A.W. Hendry, B.P. Sinha, S.R. Davies
E & F Spon | 0419215603 | 1997 | PDF | 271 pages | 4 Mb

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Interest in stuctural masonary has increased significantly in recent years. As a result more advanced codes of practice for the design of buildings in brickwork have been introduced in many countries. Design of Masonary Structures covers in particular the structure and content of the British code BS 5628 and the Eurocode EC6. Although the book is written with reference to the British and European codes, the principles described have general application and exemplify structural masonry design based on a limit state approach. The opening chapter provides a sound understanding of materials properties and relevent structural principles, the basis for successful use of any design code. Next the author gives a detailed description of the British and European codes.The design of elements under compression, shear and lateral load is discussed, as are reinforced and prestressed members and masonry walls acting compositely with reinforced concrete or steel structures.


1 Loadbearing masonry buildings
1.1 Advantages and development of loadbearing masonry
1.2 Basic design considerations
1.3 Structural safety: limit state design
1.4 Foundations
1.5 Reinforced and prestressed masonry

2 Bricks, blocks and mortars
2.1 Introduction
2.2 Bricks and blocks
2.3 Mortar
2.4 Lime: non-hydraulic or semi-hydraulic lime
2.5 Sand
2.6 Water
2.7 Plasticized Portland cement mortar
2.8 Use of pigments
2.9 Frost inhibitors
2.10 Proportioning and strength
2.11 Choice of unit and mortar
2.12 Wall ties
2.13 Concrete infill and grout
2.14 Reinforcing and prestressing steel

3 Masonry properties
3.1 General
3.2 Compressive strength
3.3 Strength of masonry in combined compression and shear
3.4 The tensile strength of masonry
3.5 Stress-strain properties of masonry
3.6 Effects of workmanship on masonry strength

4 Codes of practice for structural masonry
4.1 Codes of practice: general
4.2 The basis and structure of BS 5628: Part 1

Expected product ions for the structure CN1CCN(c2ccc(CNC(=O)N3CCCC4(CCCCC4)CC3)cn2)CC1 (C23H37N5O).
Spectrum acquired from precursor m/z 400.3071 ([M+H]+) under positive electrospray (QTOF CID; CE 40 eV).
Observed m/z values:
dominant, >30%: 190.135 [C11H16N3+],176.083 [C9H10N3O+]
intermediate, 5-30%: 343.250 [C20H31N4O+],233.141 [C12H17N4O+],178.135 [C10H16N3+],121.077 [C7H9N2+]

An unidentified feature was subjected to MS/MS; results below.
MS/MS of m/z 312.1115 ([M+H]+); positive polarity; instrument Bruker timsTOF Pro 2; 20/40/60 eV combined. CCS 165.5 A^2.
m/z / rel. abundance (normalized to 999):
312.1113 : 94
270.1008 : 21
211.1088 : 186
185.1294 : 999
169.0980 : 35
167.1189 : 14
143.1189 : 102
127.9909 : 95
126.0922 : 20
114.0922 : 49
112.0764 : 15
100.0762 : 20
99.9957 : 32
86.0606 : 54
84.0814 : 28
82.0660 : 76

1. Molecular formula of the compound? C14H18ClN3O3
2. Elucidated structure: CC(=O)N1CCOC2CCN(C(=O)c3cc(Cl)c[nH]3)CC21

4.3 BS 5628: Part 2—reinforced and prestressed masonry
4.4 Description of Eurocode 6 Part 1–1(ENV 1996–1–1:1995)

5 Design for compressive loading
5.1 Introduction
5.2 Wall and column behaviour under axial load
5.3 Wall and column behaviour under eccentric load
5.4 Slenderness ratio
5.5 Calculation of eccentricity
5.6 Vertical load resistance
5.7 Vertical loading
5.8 Modification factors
5.9 Examples

6 Design for wind loading
6.1 Introduction
6.2 Overall stability
6.3 Theoretical methods for wind load analysis
6.4 Load distribution between unsymmetrically arranged shear walls

7 Lateral load analysis of masonry panels
7.1 General
7.2 Analysis of panels with precompression
7.3 Approximate theory for lateral load analysis of walls subjected to precompression with and without returns
7.4 Effect of very high precompression
7.5 Lateral load design of panels without precompression

8 Composite action between walls and other elements
8.1 Composite wall-beams
8.2 Interaction between wall panels and frames

9 Design for accidental damage
9.1 Introduction
9.2 Accidental loading
9.3 Likelihood of occurrence of progressive collapse
9.4 Possible methods of design
9.5 Use of ties

10 Reinforced masonry
10.1 Introduction
10.2 Flexural strength
10.3 Shear strength of reinforced masonry
10.4 Deflection of reinforced masonry beams
10.5 Reinforced masonry columns, using BS 5628: Part 2
10.6 Reinforced masonry columns, using ENV 1996–1–1

11 Prestressed masonry
11.1 Introduction
11.2 Methods of prestressing
11.3 Basic theory
11.4 A general flexural theory
11.5 Shear stress
11.6 Deflections
11.7 Loss of prestress

12 Design calculations for a seven-storey dormitory building according to BS 5628
12.1 Introduction
12.2 Basis of design: loadings
12.3 Quality control: partial safety factors
12.4 Calculation of vertical loading on walls
12.5 Wind loading
12.6 Design load
12.7 Design calculation according to EC6 Part 1–1(ENV 1996–1:1995)
12.8 Design of panel for lateral loading: BS 5628 (limit state)
12.9 Design for accidental damage
12.10 Appendix: a typical design calculation for interior-span solid slab

13 Movements in masonry buildings
13.1 General
13.2 Causes of movement in buildings
13.3 Horizontal movements in masonry walls
13.4 Vertical movements in masonry walls


'A place should be found for this book on the shelves of practising structural engineers...' - Structural Survey

A place should be found for this book on the shelves of practising structural engineers. – Structural Survey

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